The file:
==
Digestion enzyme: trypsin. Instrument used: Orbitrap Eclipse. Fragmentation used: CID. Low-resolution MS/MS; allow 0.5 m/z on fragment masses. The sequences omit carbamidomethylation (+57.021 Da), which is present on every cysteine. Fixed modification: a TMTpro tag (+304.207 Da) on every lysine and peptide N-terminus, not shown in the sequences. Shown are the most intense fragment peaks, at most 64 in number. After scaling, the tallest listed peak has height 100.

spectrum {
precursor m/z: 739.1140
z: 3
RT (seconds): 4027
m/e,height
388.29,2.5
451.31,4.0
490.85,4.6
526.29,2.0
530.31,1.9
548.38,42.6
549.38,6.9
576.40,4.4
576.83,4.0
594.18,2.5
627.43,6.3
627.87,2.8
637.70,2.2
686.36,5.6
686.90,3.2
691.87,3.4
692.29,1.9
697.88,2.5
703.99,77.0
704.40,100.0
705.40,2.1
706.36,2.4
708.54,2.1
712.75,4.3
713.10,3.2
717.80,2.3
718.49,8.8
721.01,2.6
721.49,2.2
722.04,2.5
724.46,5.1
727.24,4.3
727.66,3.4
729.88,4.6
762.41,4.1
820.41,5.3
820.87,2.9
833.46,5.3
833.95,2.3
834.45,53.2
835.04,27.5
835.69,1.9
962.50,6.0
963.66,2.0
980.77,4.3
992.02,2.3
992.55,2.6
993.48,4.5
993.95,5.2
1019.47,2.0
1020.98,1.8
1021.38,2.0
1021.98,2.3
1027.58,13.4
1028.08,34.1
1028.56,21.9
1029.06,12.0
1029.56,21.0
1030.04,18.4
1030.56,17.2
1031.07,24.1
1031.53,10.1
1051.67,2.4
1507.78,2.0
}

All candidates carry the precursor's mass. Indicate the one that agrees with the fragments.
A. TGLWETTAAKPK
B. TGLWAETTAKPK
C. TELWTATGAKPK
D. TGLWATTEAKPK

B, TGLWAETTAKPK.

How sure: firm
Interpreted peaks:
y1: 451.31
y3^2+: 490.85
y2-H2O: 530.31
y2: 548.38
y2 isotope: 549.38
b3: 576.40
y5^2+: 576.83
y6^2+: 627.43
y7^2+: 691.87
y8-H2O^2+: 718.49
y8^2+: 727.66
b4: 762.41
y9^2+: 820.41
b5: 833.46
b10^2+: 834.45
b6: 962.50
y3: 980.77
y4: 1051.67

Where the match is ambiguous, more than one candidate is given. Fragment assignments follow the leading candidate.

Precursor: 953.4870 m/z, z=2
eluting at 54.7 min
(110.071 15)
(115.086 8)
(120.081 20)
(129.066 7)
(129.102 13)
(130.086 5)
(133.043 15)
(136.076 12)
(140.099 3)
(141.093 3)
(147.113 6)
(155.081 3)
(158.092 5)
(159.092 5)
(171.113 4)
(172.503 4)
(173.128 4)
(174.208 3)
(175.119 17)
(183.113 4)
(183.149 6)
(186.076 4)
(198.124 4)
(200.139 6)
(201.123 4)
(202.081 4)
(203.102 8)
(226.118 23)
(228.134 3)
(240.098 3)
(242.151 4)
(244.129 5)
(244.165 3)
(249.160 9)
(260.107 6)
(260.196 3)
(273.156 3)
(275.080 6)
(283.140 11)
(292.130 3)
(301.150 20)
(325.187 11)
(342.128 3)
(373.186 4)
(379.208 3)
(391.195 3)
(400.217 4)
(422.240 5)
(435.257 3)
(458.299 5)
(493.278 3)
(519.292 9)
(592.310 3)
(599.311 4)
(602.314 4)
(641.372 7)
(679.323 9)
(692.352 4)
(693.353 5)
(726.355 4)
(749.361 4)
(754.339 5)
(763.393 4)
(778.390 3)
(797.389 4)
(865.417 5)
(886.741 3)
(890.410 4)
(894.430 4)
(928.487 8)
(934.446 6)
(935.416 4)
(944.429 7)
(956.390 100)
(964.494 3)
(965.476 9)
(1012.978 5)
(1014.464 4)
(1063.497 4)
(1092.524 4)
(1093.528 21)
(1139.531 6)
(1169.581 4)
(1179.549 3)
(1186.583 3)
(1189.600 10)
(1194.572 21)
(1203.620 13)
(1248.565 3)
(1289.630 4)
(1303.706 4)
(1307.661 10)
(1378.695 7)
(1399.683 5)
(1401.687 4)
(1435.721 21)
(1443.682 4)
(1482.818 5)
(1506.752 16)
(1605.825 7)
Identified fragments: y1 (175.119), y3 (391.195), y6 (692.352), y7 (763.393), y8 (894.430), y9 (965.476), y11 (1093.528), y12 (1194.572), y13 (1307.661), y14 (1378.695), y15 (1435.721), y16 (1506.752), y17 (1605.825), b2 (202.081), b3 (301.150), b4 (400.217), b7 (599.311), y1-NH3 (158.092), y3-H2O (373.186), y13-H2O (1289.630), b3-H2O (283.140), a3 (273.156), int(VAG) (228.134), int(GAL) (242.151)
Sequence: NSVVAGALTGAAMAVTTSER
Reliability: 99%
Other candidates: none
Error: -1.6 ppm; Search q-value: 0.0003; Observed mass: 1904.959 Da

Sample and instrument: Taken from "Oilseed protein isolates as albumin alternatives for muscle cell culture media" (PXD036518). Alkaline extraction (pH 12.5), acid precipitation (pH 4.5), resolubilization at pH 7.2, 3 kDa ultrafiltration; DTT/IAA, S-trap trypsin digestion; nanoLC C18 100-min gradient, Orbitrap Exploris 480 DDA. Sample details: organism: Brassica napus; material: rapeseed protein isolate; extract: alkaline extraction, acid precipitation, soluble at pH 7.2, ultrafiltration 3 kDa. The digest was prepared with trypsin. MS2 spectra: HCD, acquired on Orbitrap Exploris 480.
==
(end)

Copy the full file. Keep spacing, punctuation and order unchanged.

Digestion enzyme: trypsin. Instrument used: Orbitrap Eclipse. Fragmentation used: CID. Low-resolution MS/MS; allow 0.5 m/z on fragment masses. The sequences omit carbamidomethylation (+57.021 Da), which is present on every cysteine. Fixed modification: a TMTpro tag (+304.207 Da) on every lysine and peptide N-terminus, not shown in the sequences. Shown are the most intense fragment peaks, at most 64 in number. After scaling, the tallest listed peak has height 100.

spectrum {
precursor m/z: 739.1140
z: 3
RT (seconds): 4027
m/e,height
388.29,2.5
451.31,4.0
490.85,4.6
526.29,2.0
530.31,1.9
548.38,42.6
549.38,6.9
576.40,4.4
576.83,4.0
594.18,2.5
627.43,6.3
627.87,2.8
637.70,2.2
686.36,5.6
686.90,3.2
691.87,3.4
692.29,1.9
697.88,2.5
703.99,77.0
704.40,100.0
705.40,2.1
706.36,2.4
708.54,2.1
712.75,4.3
713.10,3.2
717.80,2.3
718.49,8.8
721.01,2.6
721.49,2.2
722.04,2.5
724.46,5.1
727.24,4.3
727.66,3.4
729.88,4.6
762.41,4.1
820.41,5.3
820.87,2.9
833.46,5.3
833.95,2.3
834.45,53.2
835.04,27.5
835.69,1.9
962.50,6.0
963.66,2.0
980.77,4.3
992.02,2.3
992.55,2.6
993.48,4.5
993.95,5.2
1019.47,2.0
1020.98,1.8
1021.38,2.0
1021.98,2.3
1027.58,13.4
1028.08,34.1
1028.56,21.9
1029.06,12.0
1029.56,21.0
1030.04,18.4
1030.56,17.2
1031.07,24.1
1031.53,10.1
1051.67,2.4
1507.78,2.0
}

All candidates carry the precursor's mass. Indicate the one that agrees with the fragments.
A. TGLWETTAAKPK
B. TGLWAETTAKPK
C. TELWTATGAKPK
D. TGLWATTEAKPK

B, TGLWAETTAKPK.

How sure: firm
Interpreted peaks:
y1: 451.31
y3^2+: 490.85
y2-H2O: 530.31
y2: 548.38
y2 isotope: 549.38
b3: 576.40
y5^2+: 576.83
y6^2+: 627.43
y7^2+: 691.87
y8-H2O^2+: 718.49
y8^2+: 727.66
b4: 762.41
y9^2+: 820.41
b5: 833.46
b10^2+: 834.45
b6: 962.50
y3: 980.77
y4: 1051.67

Where the match is ambiguous, more than one candidate is given. Fragment assignments follow the leading candidate.

Precursor: 953.4870 m/z, z=2
eluting at 54.7 min
(110.071 15)
(115.086 8)
(120.081 20)
(129.066 7)
(129.102 13)
(130.086 5)
(133.043 15)
(136.076 12)
(140.099 3)
(141.093 3)
(147.113 6)
(155.081 3)
(158.092 5)
(159.092 5)
(171.113 4)
(172.503 4)
(173.128 4)
(174.208 3)
(175.119 17)
(183.113 4)
(183.149 6)
(186.076 4)
(198.124 4)
(200.139 6)
(201.123 4)
(202.081 4)
(203.102 8)
(226.118 23)
(228.134 3)
(240.098 3)
(242.151 4)
(244.129 5)
(244.165 3)
(249.160 9)
(260.107 6)
(260.196 3)
(273.156 3)
(275.080 6)
(283.140 11)
(292.130 3)
(301.150 20)
(325.187 11)
(342.128 3)
(373.186 4)
(379.208 3)
(391.195 3)
(400.217 4)
(422.240 5)
(435.257 3)
(458.299 5)
(493.278 3)
(519.292 9)
(592.310 3)
(599.311 4)
(602.314 4)
(641.372 7)
(679.323 9)
(692.352 4)
(693.353 5)
(726.355 4)
(749.361 4)
(754.339 5)
(763.393 4)
(778.390 3)
(797.389 4)
(865.417 5)
(886.741 3)
(890.410 4)
(894.430 4)
(928.487 8)
(934.446 6)
(935.416 4)
(944.429 7)
(956.390 100)
(964.494 3)
(965.476 9)
(1012.978 5)
(1014.464 4)
(1063.497 4)
(1092.524 4)
(1093.528 21)
(1139.531 6)
(1169.581 4)
(1179.549 3)
(1186.583 3)
(1189.600 10)
(1194.572 21)
(1203.620 13)
(1248.565 3)
(1289.630 4)
(1303.706 4)
(1307.661 10)
(1378.695 7)
(1399.683 5)
(1401.687 4)
(1435.721 21)
(1443.682 4)
(1482.818 5)
(1506.752 16)
(1605.825 7)
Identified fragments: y1 (175.119), y3 (391.195), y6 (692.352), y7 (763.393), y8 (894.430), y9 (965.476), y11 (1093.528), y12 (1194.572), y13 (1307.661), y14 (1378.695), y15 (1435.721), y16 (1506.752), y17 (1605.825), b2 (202.081), b3 (301.150), b4 (400.217), b7 (599.311), y1-NH3 (158.092), y3-H2O (373.186), y13-H2O (1289.630), b3-H2O (283.140), a3 (273.156), int(VAG) (228.134), int(GAL) (242.151)
Sequence: NSVVAGALTGAAMAVTTSER
Reliability: 99%
Other candidates: none
Error: -1.6 ppm; Search q-value: 0.0003; Observed mass: 1904.959 Da

Sample and instrument: Taken from "Oilseed protein isolates as albumin alternatives for muscle cell culture media" (PXD036518). Alkaline extraction (pH 12.5), acid precipitation (pH 4.5), resolubilization at pH 7.2, 3 kDa ultrafiltration; DTT/IAA, S-trap trypsin digestion; nanoLC C18 100-min gradient, Orbitrap Exploris 480 DDA. Sample details: organism: Brassica napus; material: rapeseed protein isolate; extract: alkaline extraction, acid precipitation, soluble at pH 7.2, ultrafiltration 3 kDa. The digest was prepared with trypsin. MS2 spectra: HCD, acquired on Orbitrap Exploris 480.